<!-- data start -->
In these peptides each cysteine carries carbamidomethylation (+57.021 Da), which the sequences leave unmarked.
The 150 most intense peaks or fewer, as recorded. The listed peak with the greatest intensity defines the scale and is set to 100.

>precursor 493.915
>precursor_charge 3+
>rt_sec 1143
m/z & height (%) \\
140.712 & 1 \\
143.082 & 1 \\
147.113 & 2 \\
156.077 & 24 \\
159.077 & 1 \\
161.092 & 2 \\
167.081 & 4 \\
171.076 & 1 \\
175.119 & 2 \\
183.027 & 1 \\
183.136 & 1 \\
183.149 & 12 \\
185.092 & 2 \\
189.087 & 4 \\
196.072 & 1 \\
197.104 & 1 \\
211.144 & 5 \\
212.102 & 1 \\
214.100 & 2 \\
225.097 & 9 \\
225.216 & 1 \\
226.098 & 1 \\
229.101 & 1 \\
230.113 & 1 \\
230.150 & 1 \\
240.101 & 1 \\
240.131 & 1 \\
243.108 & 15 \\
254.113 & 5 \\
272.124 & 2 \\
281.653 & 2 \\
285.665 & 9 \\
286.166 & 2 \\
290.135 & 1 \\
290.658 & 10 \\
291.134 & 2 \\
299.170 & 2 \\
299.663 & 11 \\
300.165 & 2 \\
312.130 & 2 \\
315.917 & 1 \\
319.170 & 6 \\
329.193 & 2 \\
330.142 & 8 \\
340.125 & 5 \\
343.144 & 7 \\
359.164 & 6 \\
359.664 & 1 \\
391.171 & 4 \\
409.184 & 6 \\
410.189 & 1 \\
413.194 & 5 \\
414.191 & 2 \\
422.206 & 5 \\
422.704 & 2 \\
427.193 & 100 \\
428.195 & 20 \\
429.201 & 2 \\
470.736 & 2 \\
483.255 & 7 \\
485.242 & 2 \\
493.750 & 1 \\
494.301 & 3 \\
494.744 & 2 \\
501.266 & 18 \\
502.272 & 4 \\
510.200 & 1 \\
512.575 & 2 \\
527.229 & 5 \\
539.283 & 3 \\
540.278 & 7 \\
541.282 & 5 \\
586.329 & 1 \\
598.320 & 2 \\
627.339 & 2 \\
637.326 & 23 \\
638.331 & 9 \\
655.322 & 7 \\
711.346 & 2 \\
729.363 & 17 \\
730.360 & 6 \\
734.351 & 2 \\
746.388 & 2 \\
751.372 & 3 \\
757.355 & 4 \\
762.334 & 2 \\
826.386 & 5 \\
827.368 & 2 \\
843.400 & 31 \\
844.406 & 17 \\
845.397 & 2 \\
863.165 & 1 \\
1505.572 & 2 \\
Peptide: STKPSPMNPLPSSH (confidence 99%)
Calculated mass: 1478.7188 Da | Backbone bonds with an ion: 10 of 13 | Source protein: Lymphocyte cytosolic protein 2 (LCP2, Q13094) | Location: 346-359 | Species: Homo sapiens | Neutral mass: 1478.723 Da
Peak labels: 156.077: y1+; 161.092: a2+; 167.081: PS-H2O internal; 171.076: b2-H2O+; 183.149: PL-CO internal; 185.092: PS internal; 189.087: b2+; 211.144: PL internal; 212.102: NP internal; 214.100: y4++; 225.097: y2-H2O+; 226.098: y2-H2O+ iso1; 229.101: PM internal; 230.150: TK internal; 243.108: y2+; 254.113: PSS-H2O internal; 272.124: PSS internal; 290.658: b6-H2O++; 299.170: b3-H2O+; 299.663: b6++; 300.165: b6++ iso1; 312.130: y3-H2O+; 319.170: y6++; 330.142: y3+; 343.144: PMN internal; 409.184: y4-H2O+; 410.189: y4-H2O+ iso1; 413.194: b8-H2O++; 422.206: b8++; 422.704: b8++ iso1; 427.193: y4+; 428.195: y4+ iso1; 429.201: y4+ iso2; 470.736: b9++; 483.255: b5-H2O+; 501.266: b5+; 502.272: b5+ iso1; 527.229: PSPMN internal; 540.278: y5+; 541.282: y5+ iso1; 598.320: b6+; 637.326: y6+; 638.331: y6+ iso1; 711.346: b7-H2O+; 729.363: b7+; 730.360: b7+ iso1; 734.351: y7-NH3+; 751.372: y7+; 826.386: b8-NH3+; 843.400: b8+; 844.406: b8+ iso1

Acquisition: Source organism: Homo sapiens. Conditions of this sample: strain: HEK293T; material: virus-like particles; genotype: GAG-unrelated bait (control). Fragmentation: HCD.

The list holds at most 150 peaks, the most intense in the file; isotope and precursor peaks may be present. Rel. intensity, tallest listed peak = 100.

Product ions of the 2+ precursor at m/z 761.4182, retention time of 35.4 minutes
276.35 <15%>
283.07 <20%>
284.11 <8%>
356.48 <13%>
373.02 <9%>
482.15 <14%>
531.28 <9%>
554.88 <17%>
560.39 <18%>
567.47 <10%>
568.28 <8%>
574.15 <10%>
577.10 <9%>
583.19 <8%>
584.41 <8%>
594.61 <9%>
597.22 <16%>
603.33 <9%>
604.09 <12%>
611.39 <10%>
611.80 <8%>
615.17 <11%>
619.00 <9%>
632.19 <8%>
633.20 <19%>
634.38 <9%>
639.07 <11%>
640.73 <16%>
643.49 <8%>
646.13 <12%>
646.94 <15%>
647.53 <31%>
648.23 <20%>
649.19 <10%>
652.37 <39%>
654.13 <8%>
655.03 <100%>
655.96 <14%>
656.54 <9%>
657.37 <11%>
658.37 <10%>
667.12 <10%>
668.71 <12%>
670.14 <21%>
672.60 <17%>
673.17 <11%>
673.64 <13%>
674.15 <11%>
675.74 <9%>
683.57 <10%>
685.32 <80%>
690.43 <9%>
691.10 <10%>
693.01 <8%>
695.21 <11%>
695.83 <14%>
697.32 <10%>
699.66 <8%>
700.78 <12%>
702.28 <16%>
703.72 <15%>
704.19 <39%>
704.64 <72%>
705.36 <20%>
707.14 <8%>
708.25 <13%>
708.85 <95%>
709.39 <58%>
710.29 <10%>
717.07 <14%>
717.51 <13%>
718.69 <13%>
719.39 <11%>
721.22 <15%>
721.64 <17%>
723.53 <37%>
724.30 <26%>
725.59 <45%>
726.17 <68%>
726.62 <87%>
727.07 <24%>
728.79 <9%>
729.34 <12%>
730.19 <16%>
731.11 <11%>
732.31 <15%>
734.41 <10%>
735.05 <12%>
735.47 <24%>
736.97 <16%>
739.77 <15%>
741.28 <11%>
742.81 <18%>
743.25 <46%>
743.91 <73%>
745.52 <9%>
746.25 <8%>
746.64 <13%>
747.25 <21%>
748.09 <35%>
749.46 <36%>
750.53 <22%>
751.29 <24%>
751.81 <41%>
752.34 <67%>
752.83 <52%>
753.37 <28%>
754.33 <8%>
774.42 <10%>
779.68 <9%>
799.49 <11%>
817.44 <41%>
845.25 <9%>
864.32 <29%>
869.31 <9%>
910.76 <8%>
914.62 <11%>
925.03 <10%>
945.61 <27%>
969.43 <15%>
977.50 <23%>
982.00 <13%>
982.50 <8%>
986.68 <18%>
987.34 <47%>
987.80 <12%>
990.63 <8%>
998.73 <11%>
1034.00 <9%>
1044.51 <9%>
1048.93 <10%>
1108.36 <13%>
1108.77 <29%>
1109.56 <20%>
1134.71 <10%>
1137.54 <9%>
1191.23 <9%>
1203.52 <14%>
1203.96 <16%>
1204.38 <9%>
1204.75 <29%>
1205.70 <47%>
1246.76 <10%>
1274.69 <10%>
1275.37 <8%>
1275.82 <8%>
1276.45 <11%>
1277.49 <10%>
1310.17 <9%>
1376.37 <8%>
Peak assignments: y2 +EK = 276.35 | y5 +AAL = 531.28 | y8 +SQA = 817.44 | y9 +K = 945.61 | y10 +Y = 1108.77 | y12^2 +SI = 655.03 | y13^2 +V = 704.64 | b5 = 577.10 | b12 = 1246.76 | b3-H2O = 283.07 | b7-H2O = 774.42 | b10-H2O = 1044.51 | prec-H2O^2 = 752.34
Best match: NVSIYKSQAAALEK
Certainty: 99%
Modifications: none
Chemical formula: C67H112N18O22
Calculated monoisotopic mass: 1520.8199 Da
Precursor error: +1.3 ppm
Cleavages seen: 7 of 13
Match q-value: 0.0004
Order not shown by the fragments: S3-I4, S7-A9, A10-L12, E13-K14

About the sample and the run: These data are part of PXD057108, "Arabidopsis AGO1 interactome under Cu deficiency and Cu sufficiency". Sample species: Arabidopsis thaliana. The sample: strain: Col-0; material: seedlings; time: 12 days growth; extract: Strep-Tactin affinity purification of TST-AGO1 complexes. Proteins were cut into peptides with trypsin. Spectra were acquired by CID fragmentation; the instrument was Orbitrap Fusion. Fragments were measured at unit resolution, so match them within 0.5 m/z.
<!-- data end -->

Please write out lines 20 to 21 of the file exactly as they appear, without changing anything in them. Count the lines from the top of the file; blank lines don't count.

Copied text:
189.087 & 4 \\
196.072 & 1 \\